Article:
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3 things you need to know about teaching honesty in your home

June 18, 2014

Parenting would be a lot easier if it were limited to feeding, diapering and keeping your kids out of harm’s way. Those are the basics, but parenting involves a lot more, and often the “more” is the hardest part.

How do you raise your children to become morally and ethically responsible?

How do you pass on the values you hold dear?

These are questions that conscientious parents will wrestle with and lose sleep over time and again, yet there’s no universal roadmap. We are all left to feel our way in the darkness as best we can. And before we can guide our children onto the right path, we must first know for ourselves what we value and why.

Over time, I’ve discovered that one of the things I value most is honesty. Thomas Jefferson once said that, “Honesty is the first chapter in the book of wisdom.” I believe that’s accurate, and it’s taken me years to sort out what that means in my own life. Now, I’m working to sort out what it means in the lives of my children.

Here are a couple of things I’ve learned as I’ve thought about teaching honesty to my children:

Fear and shame are the reasons we lie

When it comes right down to it, we lie to protect ourselves. We know when we’ve done something wrong and we lie to to make sure that no one knows about it. Our children aren’t any different. They fear our anger and disappointment when their indiscretions are discovered. They’ll lie to avoid that feeling if they possibly can.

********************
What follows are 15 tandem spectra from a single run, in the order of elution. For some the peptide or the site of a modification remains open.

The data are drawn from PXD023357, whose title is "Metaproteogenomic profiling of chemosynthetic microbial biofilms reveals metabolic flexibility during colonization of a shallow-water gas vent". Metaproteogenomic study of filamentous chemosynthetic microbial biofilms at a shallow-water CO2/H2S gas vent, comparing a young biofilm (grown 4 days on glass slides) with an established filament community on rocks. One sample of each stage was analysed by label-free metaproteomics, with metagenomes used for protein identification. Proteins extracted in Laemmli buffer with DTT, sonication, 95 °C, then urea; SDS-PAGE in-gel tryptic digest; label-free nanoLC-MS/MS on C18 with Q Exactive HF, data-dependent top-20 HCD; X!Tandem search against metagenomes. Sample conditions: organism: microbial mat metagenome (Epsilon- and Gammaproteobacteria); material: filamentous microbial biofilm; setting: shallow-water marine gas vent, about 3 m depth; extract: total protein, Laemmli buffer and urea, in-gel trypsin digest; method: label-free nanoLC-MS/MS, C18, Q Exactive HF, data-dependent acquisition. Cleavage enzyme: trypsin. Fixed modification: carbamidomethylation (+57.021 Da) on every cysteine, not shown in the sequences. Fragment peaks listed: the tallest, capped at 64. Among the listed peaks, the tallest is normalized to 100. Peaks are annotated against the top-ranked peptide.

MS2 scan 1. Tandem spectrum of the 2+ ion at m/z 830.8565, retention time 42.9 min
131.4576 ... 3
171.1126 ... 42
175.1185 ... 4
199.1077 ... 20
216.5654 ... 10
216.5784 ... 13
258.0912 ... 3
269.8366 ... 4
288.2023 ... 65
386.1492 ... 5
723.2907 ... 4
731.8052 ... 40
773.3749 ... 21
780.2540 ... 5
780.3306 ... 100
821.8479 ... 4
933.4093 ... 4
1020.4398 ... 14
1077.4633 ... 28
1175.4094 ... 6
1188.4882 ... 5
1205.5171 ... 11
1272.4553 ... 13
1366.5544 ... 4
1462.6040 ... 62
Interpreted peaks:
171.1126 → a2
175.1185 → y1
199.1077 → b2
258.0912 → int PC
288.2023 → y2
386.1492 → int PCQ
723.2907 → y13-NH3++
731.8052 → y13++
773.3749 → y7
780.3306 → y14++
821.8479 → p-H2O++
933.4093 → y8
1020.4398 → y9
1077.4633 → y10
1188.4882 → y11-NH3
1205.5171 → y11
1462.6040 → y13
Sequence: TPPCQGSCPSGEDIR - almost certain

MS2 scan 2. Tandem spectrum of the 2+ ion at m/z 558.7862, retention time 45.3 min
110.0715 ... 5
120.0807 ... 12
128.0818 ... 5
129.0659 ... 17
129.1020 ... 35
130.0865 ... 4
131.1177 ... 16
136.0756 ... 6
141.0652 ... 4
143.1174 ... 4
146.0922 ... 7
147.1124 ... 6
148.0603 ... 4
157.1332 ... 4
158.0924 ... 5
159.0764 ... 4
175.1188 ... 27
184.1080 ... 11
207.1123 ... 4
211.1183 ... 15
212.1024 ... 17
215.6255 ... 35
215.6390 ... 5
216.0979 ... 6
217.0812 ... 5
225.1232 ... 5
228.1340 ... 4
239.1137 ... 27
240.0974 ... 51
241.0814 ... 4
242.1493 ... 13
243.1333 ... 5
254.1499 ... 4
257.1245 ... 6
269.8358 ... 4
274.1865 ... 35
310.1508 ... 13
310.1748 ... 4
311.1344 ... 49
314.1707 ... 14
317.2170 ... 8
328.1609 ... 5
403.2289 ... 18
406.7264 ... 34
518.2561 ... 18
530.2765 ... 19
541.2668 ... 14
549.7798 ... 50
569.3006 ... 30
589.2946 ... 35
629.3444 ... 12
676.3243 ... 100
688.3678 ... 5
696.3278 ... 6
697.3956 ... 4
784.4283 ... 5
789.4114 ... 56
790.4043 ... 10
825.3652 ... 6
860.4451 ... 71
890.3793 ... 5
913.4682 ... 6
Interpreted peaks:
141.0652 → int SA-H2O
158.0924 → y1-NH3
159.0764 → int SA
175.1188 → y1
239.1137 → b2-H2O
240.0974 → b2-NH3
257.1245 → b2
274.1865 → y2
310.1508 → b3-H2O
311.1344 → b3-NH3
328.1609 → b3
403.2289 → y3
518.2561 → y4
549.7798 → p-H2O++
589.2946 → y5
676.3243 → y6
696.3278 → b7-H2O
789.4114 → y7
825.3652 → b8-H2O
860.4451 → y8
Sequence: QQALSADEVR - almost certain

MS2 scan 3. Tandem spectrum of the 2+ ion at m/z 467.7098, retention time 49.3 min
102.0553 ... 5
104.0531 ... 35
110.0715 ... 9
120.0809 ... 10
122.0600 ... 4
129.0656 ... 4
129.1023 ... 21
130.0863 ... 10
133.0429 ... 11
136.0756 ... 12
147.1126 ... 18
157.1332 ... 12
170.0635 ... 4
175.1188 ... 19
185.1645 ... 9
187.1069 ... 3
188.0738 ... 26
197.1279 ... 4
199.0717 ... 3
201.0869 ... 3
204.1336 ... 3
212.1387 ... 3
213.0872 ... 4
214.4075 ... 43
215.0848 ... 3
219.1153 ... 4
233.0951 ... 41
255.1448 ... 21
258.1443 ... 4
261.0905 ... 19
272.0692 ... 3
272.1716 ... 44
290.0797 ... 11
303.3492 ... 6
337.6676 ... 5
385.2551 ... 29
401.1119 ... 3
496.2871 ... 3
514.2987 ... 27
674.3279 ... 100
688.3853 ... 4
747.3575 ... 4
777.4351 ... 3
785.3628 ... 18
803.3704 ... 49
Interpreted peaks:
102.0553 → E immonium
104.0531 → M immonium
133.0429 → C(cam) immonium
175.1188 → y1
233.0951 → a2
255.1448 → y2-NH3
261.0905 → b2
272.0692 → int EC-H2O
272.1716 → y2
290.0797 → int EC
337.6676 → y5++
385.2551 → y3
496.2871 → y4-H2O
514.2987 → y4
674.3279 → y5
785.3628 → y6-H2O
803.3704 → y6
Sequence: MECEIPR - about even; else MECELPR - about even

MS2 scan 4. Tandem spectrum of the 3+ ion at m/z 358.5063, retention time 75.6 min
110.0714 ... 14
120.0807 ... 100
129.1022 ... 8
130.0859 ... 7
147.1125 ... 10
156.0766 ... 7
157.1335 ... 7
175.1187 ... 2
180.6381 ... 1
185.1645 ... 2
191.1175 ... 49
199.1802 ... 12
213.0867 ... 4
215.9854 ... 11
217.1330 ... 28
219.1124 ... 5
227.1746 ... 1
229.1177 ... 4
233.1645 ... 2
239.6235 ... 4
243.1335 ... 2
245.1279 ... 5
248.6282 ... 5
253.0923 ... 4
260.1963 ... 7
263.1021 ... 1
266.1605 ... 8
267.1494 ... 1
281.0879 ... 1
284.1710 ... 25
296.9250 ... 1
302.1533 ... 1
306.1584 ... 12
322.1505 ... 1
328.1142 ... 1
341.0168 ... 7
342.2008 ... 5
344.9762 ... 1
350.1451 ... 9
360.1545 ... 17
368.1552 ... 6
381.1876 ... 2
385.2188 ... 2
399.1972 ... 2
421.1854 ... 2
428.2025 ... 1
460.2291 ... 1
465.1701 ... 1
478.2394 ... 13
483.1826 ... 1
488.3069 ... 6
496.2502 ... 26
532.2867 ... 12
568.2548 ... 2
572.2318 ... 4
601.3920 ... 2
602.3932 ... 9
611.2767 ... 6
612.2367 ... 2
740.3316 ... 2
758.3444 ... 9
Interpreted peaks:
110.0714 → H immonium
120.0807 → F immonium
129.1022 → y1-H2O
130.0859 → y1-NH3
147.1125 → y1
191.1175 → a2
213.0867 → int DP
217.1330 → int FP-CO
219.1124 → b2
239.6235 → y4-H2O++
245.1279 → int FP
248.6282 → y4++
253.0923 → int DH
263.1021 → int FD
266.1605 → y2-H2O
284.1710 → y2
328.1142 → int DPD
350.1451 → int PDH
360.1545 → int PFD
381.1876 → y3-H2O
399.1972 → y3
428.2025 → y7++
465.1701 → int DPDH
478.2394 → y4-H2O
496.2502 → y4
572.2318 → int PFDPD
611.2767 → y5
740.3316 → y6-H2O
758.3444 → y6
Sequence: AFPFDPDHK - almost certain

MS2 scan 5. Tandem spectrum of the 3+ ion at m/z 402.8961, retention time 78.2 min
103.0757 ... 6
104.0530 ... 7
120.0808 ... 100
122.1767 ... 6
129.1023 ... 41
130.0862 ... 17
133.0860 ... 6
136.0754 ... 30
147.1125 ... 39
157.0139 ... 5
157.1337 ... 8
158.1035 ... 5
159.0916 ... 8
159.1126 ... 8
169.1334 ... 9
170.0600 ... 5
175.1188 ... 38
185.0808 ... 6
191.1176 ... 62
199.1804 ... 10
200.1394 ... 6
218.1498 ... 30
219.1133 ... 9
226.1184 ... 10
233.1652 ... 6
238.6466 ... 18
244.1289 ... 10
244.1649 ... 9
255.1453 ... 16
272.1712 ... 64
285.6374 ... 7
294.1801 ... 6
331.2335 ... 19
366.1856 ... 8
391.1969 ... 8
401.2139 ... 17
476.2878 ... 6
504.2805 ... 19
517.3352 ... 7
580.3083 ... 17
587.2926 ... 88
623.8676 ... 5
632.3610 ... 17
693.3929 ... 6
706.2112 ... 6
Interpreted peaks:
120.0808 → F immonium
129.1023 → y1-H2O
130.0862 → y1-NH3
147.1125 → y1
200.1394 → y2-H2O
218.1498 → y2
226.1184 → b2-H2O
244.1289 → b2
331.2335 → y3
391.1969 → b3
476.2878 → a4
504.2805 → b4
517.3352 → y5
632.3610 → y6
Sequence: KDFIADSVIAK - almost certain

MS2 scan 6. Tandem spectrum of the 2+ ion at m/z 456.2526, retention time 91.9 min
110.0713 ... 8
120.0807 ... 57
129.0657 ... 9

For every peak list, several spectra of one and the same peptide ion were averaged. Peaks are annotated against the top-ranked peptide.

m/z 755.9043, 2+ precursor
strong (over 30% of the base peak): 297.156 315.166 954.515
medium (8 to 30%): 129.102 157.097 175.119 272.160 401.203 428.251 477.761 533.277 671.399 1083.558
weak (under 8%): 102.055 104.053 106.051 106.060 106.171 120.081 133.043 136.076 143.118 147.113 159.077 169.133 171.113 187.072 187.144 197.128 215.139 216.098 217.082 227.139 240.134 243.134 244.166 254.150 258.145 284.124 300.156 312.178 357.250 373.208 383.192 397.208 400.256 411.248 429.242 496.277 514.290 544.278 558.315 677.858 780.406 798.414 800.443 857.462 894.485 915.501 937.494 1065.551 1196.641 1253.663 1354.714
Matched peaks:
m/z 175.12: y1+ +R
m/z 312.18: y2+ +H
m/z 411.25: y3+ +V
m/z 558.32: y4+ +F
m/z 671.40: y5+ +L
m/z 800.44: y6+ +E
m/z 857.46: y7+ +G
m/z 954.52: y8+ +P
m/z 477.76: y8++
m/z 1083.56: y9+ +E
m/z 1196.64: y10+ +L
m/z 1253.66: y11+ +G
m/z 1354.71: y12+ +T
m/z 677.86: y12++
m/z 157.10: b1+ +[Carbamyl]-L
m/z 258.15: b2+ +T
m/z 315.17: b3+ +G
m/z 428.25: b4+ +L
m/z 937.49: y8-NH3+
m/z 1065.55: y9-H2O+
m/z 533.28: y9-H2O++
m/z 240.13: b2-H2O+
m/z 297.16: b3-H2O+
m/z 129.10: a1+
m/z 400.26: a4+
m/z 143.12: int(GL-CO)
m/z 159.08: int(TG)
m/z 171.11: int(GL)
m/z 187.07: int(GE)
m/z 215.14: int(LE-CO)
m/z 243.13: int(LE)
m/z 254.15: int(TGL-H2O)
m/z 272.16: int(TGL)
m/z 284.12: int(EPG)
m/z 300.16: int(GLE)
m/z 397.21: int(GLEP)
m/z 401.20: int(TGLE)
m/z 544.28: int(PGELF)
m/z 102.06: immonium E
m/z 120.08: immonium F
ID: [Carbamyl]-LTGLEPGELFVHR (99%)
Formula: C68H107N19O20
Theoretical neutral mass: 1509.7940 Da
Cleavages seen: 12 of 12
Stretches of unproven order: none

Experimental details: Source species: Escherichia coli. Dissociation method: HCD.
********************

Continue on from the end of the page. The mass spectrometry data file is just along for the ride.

They need to know that even though there may be consequences for their behavior, we love them no matter what. They may have made a choice that we wish they hadn’t made, but they are still good and worthy in our eyes. We must create a safe place in which our children feel comfortable telling us the truth. Otherwise, the risk of telling a lie to cover up their misdeeds will always feel like a better solution.

Telling the truth is brave

Our kids need to know that there is something inherently valuable in telling the truth. It’s not easy to stand up and face the fear and shame of being found out, but they need to know that it’s worth it when you do. Tell them that you (and others) respect those who are brave enough to tell the truth. Not only that, but all of our relationships are built on trust. When you break the trust that someone has in you, your relationship will suffer. Help them see that being a good friend, daughter, student, sibling depends on their ability to trust and be trusted. Some of our greatest joys in life come from the relationships we forge with others, and dishonesty will ruin those relationships.

Your example is your most important tool

As in every area of parenting, our actions speak louder than our words.

We must show our children what we value by living it out every day. When you realize that your child inadvertently took something from the grocery store, take the time to go back inside and pay for the item. Explain that you value honesty, and as a family you choose to live according to those values. When your kid asks hard questions, be honest, even if the answers aren’t easy. They may not need to know all of the details of an adult topic, but they need to know above all that you are trustworthy. Tell them the truth on a level that they can understand. Don’t expect honesty from them, if honesty isn’t what you’ve given to them.

In the end, expect that none of us will do this one perfectly. It’s hard, and we make mistakes. Our kids will make mistakes, too. Give them grace when they’ve failed to be honest, but be sure they know that honesty is what you expect.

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